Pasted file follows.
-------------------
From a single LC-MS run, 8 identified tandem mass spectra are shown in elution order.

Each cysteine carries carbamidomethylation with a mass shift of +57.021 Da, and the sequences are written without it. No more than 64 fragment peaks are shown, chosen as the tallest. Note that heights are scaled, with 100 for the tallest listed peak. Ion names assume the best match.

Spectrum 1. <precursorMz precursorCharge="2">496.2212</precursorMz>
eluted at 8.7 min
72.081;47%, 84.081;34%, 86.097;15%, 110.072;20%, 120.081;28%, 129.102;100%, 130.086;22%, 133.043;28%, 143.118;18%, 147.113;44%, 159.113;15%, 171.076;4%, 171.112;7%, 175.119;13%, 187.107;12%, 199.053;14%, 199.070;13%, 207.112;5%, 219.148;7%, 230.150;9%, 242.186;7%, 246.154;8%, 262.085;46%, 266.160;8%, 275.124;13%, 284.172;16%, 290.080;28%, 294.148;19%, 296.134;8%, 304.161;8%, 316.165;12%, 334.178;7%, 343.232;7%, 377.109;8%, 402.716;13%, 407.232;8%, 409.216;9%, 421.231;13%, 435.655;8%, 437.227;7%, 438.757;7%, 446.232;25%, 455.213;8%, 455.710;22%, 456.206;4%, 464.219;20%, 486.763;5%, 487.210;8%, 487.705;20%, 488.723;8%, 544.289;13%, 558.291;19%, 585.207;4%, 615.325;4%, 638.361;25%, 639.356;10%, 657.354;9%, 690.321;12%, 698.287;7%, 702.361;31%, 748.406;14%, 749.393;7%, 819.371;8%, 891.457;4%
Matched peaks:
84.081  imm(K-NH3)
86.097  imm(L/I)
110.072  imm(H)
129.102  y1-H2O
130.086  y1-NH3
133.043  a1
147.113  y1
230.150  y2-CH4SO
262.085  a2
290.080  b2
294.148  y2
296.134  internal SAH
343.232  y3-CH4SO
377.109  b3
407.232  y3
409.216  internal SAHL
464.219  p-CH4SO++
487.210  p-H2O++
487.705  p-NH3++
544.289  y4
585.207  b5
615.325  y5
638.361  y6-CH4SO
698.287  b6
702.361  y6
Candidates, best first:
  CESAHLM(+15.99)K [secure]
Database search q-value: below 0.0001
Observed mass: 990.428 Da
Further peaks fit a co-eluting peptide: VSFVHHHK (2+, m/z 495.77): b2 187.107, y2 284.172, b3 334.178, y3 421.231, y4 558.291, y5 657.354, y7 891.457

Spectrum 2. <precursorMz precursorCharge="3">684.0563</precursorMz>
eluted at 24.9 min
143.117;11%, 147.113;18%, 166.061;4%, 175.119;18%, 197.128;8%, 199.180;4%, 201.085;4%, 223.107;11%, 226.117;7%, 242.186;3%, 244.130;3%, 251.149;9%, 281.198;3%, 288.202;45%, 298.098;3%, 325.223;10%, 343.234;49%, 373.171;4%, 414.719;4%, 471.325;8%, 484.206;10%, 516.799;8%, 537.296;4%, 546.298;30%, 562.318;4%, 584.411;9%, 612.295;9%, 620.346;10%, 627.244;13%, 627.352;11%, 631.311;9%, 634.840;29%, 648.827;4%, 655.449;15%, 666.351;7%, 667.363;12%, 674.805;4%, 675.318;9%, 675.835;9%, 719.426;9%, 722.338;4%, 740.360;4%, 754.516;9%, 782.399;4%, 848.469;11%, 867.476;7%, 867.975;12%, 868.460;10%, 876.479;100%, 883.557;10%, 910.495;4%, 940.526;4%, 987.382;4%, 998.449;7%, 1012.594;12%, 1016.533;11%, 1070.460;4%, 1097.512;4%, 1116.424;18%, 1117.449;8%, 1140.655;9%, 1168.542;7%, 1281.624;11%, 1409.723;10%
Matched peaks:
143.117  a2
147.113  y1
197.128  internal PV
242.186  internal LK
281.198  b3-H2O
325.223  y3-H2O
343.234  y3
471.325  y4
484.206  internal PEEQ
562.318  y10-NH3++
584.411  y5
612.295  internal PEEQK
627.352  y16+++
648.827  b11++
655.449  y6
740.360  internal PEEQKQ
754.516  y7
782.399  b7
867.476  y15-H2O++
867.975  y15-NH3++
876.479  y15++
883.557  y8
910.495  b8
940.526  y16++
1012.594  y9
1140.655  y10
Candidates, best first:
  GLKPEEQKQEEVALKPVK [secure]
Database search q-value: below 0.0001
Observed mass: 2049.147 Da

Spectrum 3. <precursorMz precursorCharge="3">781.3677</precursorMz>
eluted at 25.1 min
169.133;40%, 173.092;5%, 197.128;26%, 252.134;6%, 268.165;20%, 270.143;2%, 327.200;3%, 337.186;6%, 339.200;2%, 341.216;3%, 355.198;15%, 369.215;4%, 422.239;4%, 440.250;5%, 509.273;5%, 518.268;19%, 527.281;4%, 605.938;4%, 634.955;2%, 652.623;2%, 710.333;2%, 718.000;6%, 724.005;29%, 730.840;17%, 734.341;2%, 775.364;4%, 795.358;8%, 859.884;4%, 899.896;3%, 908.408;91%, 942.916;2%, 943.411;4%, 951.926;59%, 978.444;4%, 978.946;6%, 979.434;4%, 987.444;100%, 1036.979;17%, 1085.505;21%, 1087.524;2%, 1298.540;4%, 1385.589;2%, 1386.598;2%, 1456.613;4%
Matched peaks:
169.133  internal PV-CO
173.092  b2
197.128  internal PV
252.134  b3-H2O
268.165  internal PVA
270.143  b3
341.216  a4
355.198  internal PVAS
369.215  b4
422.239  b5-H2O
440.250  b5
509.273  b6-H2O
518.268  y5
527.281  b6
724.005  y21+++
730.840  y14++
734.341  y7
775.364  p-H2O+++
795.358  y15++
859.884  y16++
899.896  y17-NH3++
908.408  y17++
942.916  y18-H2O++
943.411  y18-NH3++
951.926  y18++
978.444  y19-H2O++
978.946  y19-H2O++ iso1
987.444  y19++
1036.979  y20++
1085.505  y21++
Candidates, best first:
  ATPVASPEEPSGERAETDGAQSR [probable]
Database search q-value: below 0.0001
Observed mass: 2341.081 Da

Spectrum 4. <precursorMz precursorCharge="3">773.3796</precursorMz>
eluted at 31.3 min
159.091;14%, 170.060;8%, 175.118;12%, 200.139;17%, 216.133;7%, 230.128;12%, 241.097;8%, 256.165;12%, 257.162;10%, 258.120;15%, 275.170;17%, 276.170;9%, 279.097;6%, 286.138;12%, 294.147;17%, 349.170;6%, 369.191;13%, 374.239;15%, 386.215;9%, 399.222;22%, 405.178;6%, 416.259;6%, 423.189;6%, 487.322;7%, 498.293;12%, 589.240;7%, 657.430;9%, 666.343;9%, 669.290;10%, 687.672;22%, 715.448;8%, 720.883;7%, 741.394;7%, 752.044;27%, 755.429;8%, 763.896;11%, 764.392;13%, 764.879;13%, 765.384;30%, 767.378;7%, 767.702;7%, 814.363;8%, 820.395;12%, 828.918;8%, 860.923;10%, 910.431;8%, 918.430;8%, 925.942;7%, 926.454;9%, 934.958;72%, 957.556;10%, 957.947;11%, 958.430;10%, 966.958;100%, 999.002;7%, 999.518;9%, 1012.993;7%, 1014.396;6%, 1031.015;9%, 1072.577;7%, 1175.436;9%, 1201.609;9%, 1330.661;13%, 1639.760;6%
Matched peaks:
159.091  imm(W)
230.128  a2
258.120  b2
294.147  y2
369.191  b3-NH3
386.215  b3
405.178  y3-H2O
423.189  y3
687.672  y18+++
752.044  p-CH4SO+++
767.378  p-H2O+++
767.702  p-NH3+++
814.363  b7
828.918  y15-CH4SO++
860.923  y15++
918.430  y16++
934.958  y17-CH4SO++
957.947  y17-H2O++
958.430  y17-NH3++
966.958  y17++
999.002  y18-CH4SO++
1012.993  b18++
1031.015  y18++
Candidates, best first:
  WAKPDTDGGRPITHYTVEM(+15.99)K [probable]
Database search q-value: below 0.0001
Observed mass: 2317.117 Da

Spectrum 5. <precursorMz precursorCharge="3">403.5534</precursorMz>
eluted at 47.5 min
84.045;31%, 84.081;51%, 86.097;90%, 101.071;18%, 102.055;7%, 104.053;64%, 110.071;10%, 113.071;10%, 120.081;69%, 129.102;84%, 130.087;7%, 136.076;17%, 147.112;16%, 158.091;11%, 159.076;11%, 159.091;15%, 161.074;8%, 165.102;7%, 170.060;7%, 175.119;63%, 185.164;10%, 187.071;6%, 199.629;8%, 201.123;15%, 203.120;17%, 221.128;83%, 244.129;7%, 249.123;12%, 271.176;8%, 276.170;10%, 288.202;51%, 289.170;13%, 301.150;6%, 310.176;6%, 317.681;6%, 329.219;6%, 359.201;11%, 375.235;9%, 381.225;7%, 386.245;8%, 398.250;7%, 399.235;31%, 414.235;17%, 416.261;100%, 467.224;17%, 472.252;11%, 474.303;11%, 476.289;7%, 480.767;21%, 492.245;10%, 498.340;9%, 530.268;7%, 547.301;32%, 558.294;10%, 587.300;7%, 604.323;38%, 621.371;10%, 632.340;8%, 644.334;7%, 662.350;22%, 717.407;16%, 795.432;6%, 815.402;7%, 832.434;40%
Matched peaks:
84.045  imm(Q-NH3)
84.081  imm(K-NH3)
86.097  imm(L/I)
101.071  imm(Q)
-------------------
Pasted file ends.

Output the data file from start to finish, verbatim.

From a single LC-MS run, 8 identified tandem mass spectra are shown in elution order.

Each cysteine carries carbamidomethylation with a mass shift of +57.021 Da, and the sequences are written without it. No more than 64 fragment peaks are shown, chosen as the tallest. Note that heights are scaled, with 100 for the tallest listed peak. Ion names assume the best match.

Spectrum 1. <precursorMz precursorCharge="2">496.2212</precursorMz>
eluted at 8.7 min
72.081;47%, 84.081;34%, 86.097;15%, 110.072;20%, 120.081;28%, 129.102;100%, 130.086;22%, 133.043;28%, 143.118;18%, 147.113;44%, 159.113;15%, 171.076;4%, 171.112;7%, 175.119;13%, 187.107;12%, 199.053;14%, 199.070;13%, 207.112;5%, 219.148;7%, 230.150;9%, 242.186;7%, 246.154;8%, 262.085;46%, 266.160;8%, 275.124;13%, 284.172;16%, 290.080;28%, 294.148;19%, 296.134;8%, 304.161;8%, 316.165;12%, 334.178;7%, 343.232;7%, 377.109;8%, 402.716;13%, 407.232;8%, 409.216;9%, 421.231;13%, 435.655;8%, 437.227;7%, 438.757;7%, 446.232;25%, 455.213;8%, 455.710;22%, 456.206;4%, 464.219;20%, 486.763;5%, 487.210;8%, 487.705;20%, 488.723;8%, 544.289;13%, 558.291;19%, 585.207;4%, 615.325;4%, 638.361;25%, 639.356;10%, 657.354;9%, 690.321;12%, 698.287;7%, 702.361;31%, 748.406;14%, 749.393;7%, 819.371;8%, 891.457;4%
Matched peaks:
84.081  imm(K-NH3)
86.097  imm(L/I)
110.072  imm(H)
129.102  y1-H2O
130.086  y1-NH3
133.043  a1
147.113  y1
230.150  y2-CH4SO
262.085  a2
290.080  b2
294.148  y2
296.134  internal SAH
343.232  y3-CH4SO
377.109  b3
407.232  y3
409.216  internal SAHL
464.219  p-CH4SO++
487.210  p-H2O++
487.705  p-NH3++
544.289  y4
585.207  b5
615.325  y5
638.361  y6-CH4SO
698.287  b6
702.361  y6
Candidates, best first:
  CESAHLM(+15.99)K [secure]
Database search q-value: below 0.0001
Observed mass: 990.428 Da
Further peaks fit a co-eluting peptide: VSFVHHHK (2+, m/z 495.77): b2 187.107, y2 284.172, b3 334.178, y3 421.231, y4 558.291, y5 657.354, y7 891.457

Spectrum 2. <precursorMz precursorCharge="3">684.0563</precursorMz>
eluted at 24.9 min
143.117;11%, 147.113;18%, 166.061;4%, 175.119;18%, 197.128;8%, 199.180;4%, 201.085;4%, 223.107;11%, 226.117;7%, 242.186;3%, 244.130;3%, 251.149;9%, 281.198;3%, 288.202;45%, 298.098;3%, 325.223;10%, 343.234;49%, 373.171;4%, 414.719;4%, 471.325;8%, 484.206;10%, 516.799;8%, 537.296;4%, 546.298;30%, 562.318;4%, 584.411;9%, 612.295;9%, 620.346;10%, 627.244;13%, 627.352;11%, 631.311;9%, 634.840;29%, 648.827;4%, 655.449;15%, 666.351;7%, 667.363;12%, 674.805;4%, 675.318;9%, 675.835;9%, 719.426;9%, 722.338;4%, 740.360;4%, 754.516;9%, 782.399;4%, 848.469;11%, 867.476;7%, 867.975;12%, 868.460;10%, 876.479;100%, 883.557;10%, 910.495;4%, 940.526;4%, 987.382;4%, 998.449;7%, 1012.594;12%, 1016.533;11%, 1070.460;4%, 1097.512;4%, 1116.424;18%, 1117.449;8%, 1140.655;9%, 1168.542;7%, 1281.624;11%, 1409.723;10%
Matched peaks:
143.117  a2
147.113  y1
197.128  internal PV
242.186  internal LK
281.198  b3-H2O
325.223  y3-H2O
343.234  y3
471.325  y4
484.206  internal PEEQ
562.318  y10-NH3++
584.411  y5
612.295  internal PEEQK
627.352  y16+++
648.827  b11++
655.449  y6
740.360  internal PEEQKQ
754.516  y7
782.399  b7
867.476  y15-H2O++
867.975  y15-NH3++
876.479  y15++
883.557  y8
910.495  b8
940.526  y16++
1012.594  y9
1140.655  y10
Candidates, best first:
  GLKPEEQKQEEVALKPVK [secure]
Database search q-value: below 0.0001
Observed mass: 2049.147 Da

Spectrum 3. <precursorMz precursorCharge="3">781.3677</precursorMz>
eluted at 25.1 min
169.133;40%, 173.092;5%, 197.128;26%, 252.134;6%, 268.165;20%, 270.143;2%, 327.200;3%, 337.186;6%, 339.200;2%, 341.216;3%, 355.198;15%, 369.215;4%, 422.239;4%, 440.250;5%, 509.273;5%, 518.268;19%, 527.281;4%, 605.938;4%, 634.955;2%, 652.623;2%, 710.333;2%, 718.000;6%, 724.005;29%, 730.840;17%, 734.341;2%, 775.364;4%, 795.358;8%, 859.884;4%, 899.896;3%, 908.408;91%, 942.916;2%, 943.411;4%, 951.926;59%, 978.444;4%, 978.946;6%, 979.434;4%, 987.444;100%, 1036.979;17%, 1085.505;21%, 1087.524;2%, 1298.540;4%, 1385.589;2%, 1386.598;2%, 1456.613;4%
Matched peaks:
169.133  internal PV-CO
173.092  b2
197.128  internal PV
252.134  b3-H2O
268.165  internal PVA
270.143  b3
341.216  a4
355.198  internal PVAS
369.215  b4
422.239  b5-H2O
440.250  b5
509.273  b6-H2O
518.268  y5
527.281  b6
724.005  y21+++
730.840  y14++
734.341  y7
775.364  p-H2O+++
795.358  y15++
859.884  y16++
899.896  y17-NH3++
908.408  y17++
942.916  y18-H2O++
943.411  y18-NH3++
951.926  y18++
978.444  y19-H2O++
978.946  y19-H2O++ iso1
987.444  y19++
1036.979  y20++
1085.505  y21++
Candidates, best first:
  ATPVASPEEPSGERAETDGAQSR [probable]
Database search q-value: below 0.0001
Observed mass: 2341.081 Da

Spectrum 4. <precursorMz precursorCharge="3">773.3796</precursorMz>
eluted at 31.3 min
159.091;14%, 170.060;8%, 175.118;12%, 200.139;17%, 216.133;7%, 230.128;12%, 241.097;8%, 256.165;12%, 257.162;10%, 258.120;15%, 275.170;17%, 276.170;9%, 279.097;6%, 286.138;12%, 294.147;17%, 349.170;6%, 369.191;13%, 374.239;15%, 386.215;9%, 399.222;22%, 405.178;6%, 416.259;6%, 423.189;6%, 487.322;7%, 498.293;12%, 589.240;7%, 657.430;9%, 666.343;9%, 669.290;10%, 687.672;22%, 715.448;8%, 720.883;7%, 741.394;7%, 752.044;27%, 755.429;8%, 763.896;11%, 764.392;13%, 764.879;13%, 765.384;30%, 767.378;7%, 767.702;7%, 814.363;8%, 820.395;12%, 828.918;8%, 860.923;10%, 910.431;8%, 918.430;8%, 925.942;7%, 926.454;9%, 934.958;72%, 957.556;10%, 957.947;11%, 958.430;10%, 966.958;100%, 999.002;7%, 999.518;9%, 1012.993;7%, 1014.396;6%, 1031.015;9%, 1072.577;7%, 1175.436;9%, 1201.609;9%, 1330.661;13%, 1639.760;6%
Matched peaks:
159.091  imm(W)
230.128  a2
258.120  b2
294.147  y2
369.191  b3-NH3
386.215  b3
405.178  y3-H2O
423.189  y3
687.672  y18+++
752.044  p-CH4SO+++
767.378  p-H2O+++
767.702  p-NH3+++
814.363  b7
828.918  y15-CH4SO++
860.923  y15++
918.430  y16++
934.958  y17-CH4SO++
957.947  y17-H2O++
958.430  y17-NH3++
966.958  y17++
999.002  y18-CH4SO++
1012.993  b18++
1031.015  y18++
Candidates, best first:
  WAKPDTDGGRPITHYTVEM(+15.99)K [probable]
Database search q-value: below 0.0001
Observed mass: 2317.117 Da

Spectrum 5. <precursorMz precursorCharge="3">403.5534</precursorMz>
eluted at 47.5 min
84.045;31%, 84.081;51%, 86.097;90%, 101.071;18%, 102.055;7%, 104.053;64%, 110.071;10%, 113.071;10%, 120.081;69%, 129.102;84%, 130.087;7%, 136.076;17%, 147.112;16%, 158.091;11%, 159.076;11%, 159.091;15%, 161.074;8%, 165.102;7%, 170.060;7%, 175.119;63%, 185.164;10%, 187.071;6%, 199.629;8%, 201.123;15%, 203.120;17%, 221.128;83%, 244.129;7%, 249.123;12%, 271.176;8%, 276.170;10%, 288.202;51%, 289.170;13%, 301.150;6%, 310.176;6%, 317.681;6%, 329.219;6%, 359.201;11%, 375.235;9%, 381.225;7%, 386.245;8%, 398.250;7%, 399.235;31%, 414.235;17%, 416.261;100%, 467.224;17%, 472.252;11%, 474.303;11%, 476.289;7%, 480.767;21%, 492.245;10%, 498.340;9%, 530.268;7%, 547.301;32%, 558.294;10%, 587.300;7%, 604.323;38%, 621.371;10%, 632.340;8%, 644.334;7%, 662.350;22%, 717.407;16%, 795.432;6%, 815.402;7%, 832.434;40%
Matched peaks:
84.045  imm(Q-NH3)
84.081  imm(K-NH3)
86.097  imm(L/I)
101.071  imm(Q)